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May revels in 'bloody difficult woman' tag after reported Juncker clash

File photo dated 26/04/17 of Prime Minister Theresa May greeting European Commission President Jean-Claude Juncker, as Home Secretary Amber Rudd dismissed a leak of Brexit talks as "tittle-tattle" amid further reports of concerns in Brussels. PRESS ASSOCIATION Photo. Issue date: Tuesday May 2, 2017. Ms Rudd also said it was a mistake that details of a dinner at Downing Street last week had appeared in the press, with the Government saying it would not enter into a briefing war with the European Union. See PA story POLITICS Brexit. Photo credit should read: John Stillwell/PA Wire

Theresa May has boasted about being a "bloody difficult woman" amid reports of a clash with European Commission president Jean-Claude Juncker over Brexit.
The Prime Minister insisted "a lot" of the leaked account of a difficult Downing Street dinner between the two sides was "Brussels gossip".
But she acknowledged the negotiations were going to be tough after a detailed account in the German press of their meeting suggested Mr Juncker left fearing the negotiations would end in failure.
In an interview with the BBC, Mrs May turned to the description of her coined by former cabinet colleague Ken Clarke.
She said: "During the Conservative Party leadership campaign I was described by one of my colleagues as a bloody difficult woman.”
"And I said at the time the next person to find that out will be Jean-Claude Juncker."
Pressed by BBC political editor Laura Kuenssberg whether the commission chief had indeed found that out, Mrs May said: "Well these are going to be tough negotiations as we as we go ahead.”
"I'm asking the British people to give me a mandate to go into those negotiations.”
"Every vote for me and my team is a vote to strengthen our hand in ensuring that we get the best possible deal for the United Kingdom."
Asked whether Mr Juncker had told her at the dinner "Brexit cannot be a success", Mrs May said: "I don't recall the account that has been given of the meeting that took place.”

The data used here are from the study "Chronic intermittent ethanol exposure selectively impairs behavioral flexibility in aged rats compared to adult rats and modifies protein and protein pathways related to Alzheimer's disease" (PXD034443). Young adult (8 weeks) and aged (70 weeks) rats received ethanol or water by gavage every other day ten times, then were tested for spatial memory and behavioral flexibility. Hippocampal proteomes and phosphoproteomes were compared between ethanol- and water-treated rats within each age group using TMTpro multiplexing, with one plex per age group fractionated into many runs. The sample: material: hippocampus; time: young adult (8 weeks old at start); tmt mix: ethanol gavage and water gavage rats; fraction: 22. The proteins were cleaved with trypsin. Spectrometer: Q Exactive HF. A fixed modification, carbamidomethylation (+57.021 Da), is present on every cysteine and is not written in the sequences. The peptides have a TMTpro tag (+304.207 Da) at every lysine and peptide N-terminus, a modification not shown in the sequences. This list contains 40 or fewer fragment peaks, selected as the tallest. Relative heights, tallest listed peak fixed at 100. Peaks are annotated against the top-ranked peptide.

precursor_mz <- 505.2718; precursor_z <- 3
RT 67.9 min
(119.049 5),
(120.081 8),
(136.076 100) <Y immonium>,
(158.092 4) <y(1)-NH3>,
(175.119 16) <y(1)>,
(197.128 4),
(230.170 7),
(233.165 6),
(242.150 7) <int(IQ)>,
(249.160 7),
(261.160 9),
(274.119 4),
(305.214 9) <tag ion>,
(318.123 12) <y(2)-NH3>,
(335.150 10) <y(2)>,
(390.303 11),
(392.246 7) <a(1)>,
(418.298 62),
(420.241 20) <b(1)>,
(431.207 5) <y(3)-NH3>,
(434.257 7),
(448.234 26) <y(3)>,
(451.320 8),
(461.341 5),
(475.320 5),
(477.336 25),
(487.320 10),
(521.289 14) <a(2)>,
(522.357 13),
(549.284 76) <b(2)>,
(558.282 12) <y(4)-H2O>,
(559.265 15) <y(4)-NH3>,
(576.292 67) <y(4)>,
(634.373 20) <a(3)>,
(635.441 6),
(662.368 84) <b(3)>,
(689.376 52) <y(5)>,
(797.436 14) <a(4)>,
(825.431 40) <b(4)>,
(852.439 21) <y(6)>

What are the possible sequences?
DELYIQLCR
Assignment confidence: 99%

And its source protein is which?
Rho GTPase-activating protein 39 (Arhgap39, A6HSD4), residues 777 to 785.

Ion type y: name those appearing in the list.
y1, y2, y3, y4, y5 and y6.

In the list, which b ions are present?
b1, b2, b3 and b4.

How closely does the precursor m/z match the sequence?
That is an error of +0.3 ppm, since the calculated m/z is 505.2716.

"I think a lot of this is Brussels gossip."
She said the UK needed the "right leadership" in the negotiations: "The 27 other EU countries on one side of the table and who is going to be there standing up for the UK?”
"It's either going to be me or Jeremy Corbyn."
The Downing Street dinner on April 26 saw Mr Juncker and the EU's chief negotiator Michel Barnier dine with Mrs May and Brexit Secretary David Davis.
A comprehensive leak to German newspaper Frankfurter Allgemeine Sonntagszeitung newspaper - attributed to commission sources - said the EU side concluded Mrs May was way too optimistic about the prospects for a deal.
As he departed, Mr Juncker was said to have told her: "I leave Downing St 10 times as sceptical as I was before."
European Commission spokesman Margaritis Schinas said he would not comment on leaks but pointed out Mr Juncker had publicly described the dinner as "constructive" while acknowledging difficulties ahead.
Mr Juncker had described it as "a very constructive meeting in a friendly atmosphere" but "I have the impression sometimes that our British friends - not all of them - do underestimate the technical difficulties we have to face".
Asked if the meeting had been a disaster, Mr Schinas added: "You can use this assessment and make your judgment on how you can characterise our understanding of the dinner."
Asked what "technical difficulties" Mr Juncker meant, the spokesman said there were "many things", including "the sequencing of the negotiation, the degree of difficulty involved in various stages".
On citizens' rights, there were "25 different sub-topics that altogether form something that is just a part of the negotiation", Mr Schinas said.
"There are issues that clearly are not understood the same way, from a technical point of view. But we will work it out - it is in the commission DNA to work for solutions."
Shadow Brexit secretary Sir Keir Starmer said: "I think the talks have got off to a very, very bad start.
"I don't doubt that this leak is irritating for the Prime Minister but the contents are really worrying.
"I think that rigid approach, that fixed approach that she has taken here in the UK is simply not working with our EU partners.
"We need to be flexible, we need to be smart and we need to understand how negotiations go - so she has got off to a very, very bad start, I'm afraid."
Liberal Democrat leader Tim Farron said: "Whether you see these as leaks or Brussels gossip, the whirlwind of news following the May-Juncker meeting is a taste of what's to come.”
"The reports show a Prime Minister who is complacent and seems to have no idea how difficult these negotiations will be."
Green Party co-leader Caroline Lucas said: "I think these leaks over the weekend confirmed our worst fears really - that Theresa May is going into these negotiations utterly unprepared, completely arrogant and not understanding how the EU works.”
"It's not surprising she's then putting the backs up of the 27 other member state governments, with whom she needs to keep on good terms if we're to try to get the best possible deal for the country."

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